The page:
An interesting paper has been published showing that many extinction events in nature happen due to correlated exogenous phenomenon which looks like colored environmental noise. This is interesting as most biological models had assumed that environmental (outside the species) variables were random, ie. white noise. The evidence indicated extinctions were accelerated due to correlated exogenous (environmental) noise. See link here.
This is important to econometric and finance models for the following reasons. Most quant risk models which are used to justify extra leverage or risk allocations for banks and traders are limited to historical market or nearby associated econometric data. The inherent assumption being that all prior data reflects enough prior noise and events to accurately reflect a noise profile for an instrument or portfolio of related risk.
Think about it like this. If I have a simple one variable non-interacting system that ranges from 1 to 100 over a given amount of time like a spring, I can be pretty sure that with enough samplings say X, I have seen the 1-100 range of likely events and their distribution. If I have a 2 variable system with loosely interacting components I may need a Y times X samplings to see the extreme ranges of possibilities.
One can see that extending the context of the system drivers increases dramatically the amount of data required to understand the range of outcomes. What isn't taken into account is the role exogenous harmonics might induce in the model. Even weakly interacting system can sync up with dangerous effects. For example, two grand father clocks set a few feet apart will eventually sync up. Consider that for a moment. Two systems could be set up to be non-correlated and yet over time will become exactly correlated, just like that portfolio last year experiencing a 25th standard deviation event. The event wasn't 25th standard deviation, just the way it was measured in the first place.
An environmental system rapidly becomes complex enough to by impossible to model relative to the drivers and historical data available. Even a simple closed predator prey network has vast complexity.
Economic systems or markets are the same way, in that the external variables make the pursuit of a true model challenging. We are currently undergoing a rapid economic shift that is a result of a credit bubble which is impacting markets far removed from the perceived point source.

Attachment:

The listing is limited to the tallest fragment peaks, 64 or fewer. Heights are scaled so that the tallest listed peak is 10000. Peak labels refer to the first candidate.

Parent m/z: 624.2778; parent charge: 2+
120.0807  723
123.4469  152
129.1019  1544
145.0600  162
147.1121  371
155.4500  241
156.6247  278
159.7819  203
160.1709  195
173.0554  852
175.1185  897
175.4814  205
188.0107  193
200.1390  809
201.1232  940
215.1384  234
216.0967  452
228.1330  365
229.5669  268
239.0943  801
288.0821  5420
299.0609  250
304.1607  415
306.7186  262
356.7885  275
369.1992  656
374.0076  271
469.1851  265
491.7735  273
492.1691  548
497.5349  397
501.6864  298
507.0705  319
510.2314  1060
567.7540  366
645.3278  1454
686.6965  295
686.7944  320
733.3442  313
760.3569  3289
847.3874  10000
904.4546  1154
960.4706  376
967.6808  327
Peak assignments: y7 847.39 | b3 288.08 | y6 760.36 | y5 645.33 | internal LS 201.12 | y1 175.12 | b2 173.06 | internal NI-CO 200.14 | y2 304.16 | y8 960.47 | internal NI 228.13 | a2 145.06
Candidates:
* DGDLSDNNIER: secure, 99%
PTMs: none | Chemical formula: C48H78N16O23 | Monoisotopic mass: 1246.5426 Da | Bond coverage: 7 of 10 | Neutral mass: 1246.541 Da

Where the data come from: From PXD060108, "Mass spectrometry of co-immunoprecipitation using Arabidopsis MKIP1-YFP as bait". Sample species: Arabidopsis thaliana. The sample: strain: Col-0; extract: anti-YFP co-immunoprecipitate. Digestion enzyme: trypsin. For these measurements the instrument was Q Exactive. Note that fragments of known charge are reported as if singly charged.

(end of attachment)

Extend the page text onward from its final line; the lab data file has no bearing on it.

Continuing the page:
The economic environment is going through a period of rapid accelerated extinctions due to these events. Yet many still operate under the assumption we can model our way through risk control and portfolio construction going forward using the same tools that got us here with a few tweaks.
Finance models fail due to an inability to capture context both at the physical and at the agent behavioral level. I have yet to see a risk model incorporate the risk that everyone else starts using the same model inducing over weighting and run away prices in an asset class or instrument.
After all most modern finance risk models are mostly trend following band wagon style into whatever was hot over the last year, decade etc. with a little tweak for co-variance, CAPM, Mean variance approaches at portfolio construction etc. Bandwagon finance as such isn't a thinking persons approach to risk or portfolio construction. Most applied risk allocation models are clever but useless tools. Perfect in a vacuum, but down right dangerous in the real world if you don't look at the assets underneath or the environment driving their price.
I remember studying Artificial Intelligence for fun in college and the professor discussed context in regards to a chess playing computer. The computer might be able to analyze deeply the possibilities of the chess board, but wouldn't know that it was time to leave the game if the room caught on fire. The context was limited and always would be by definition of a closed model. The inability of most risk models to incorporate variable context, regime shift or environmental state shifts,"such as NINJA loans" coupled with our over-reliance on them is a dangerous proposition and sadly one we haven't learned yet.
My suggestion would be to drop any mean variance portfolio or bank risk model which assumes to show via historical data the risk relationship between economic instruments. I advocate a return to simple leverage metrics and the elimination of VaR.
Basic rule of thumb leverage is in-efficient but stable, a trade off many would be happy to make right now. If it can't be understood within a traditional banking context don't touch it. Ignorance admitted isn't a bad thing, false pride is.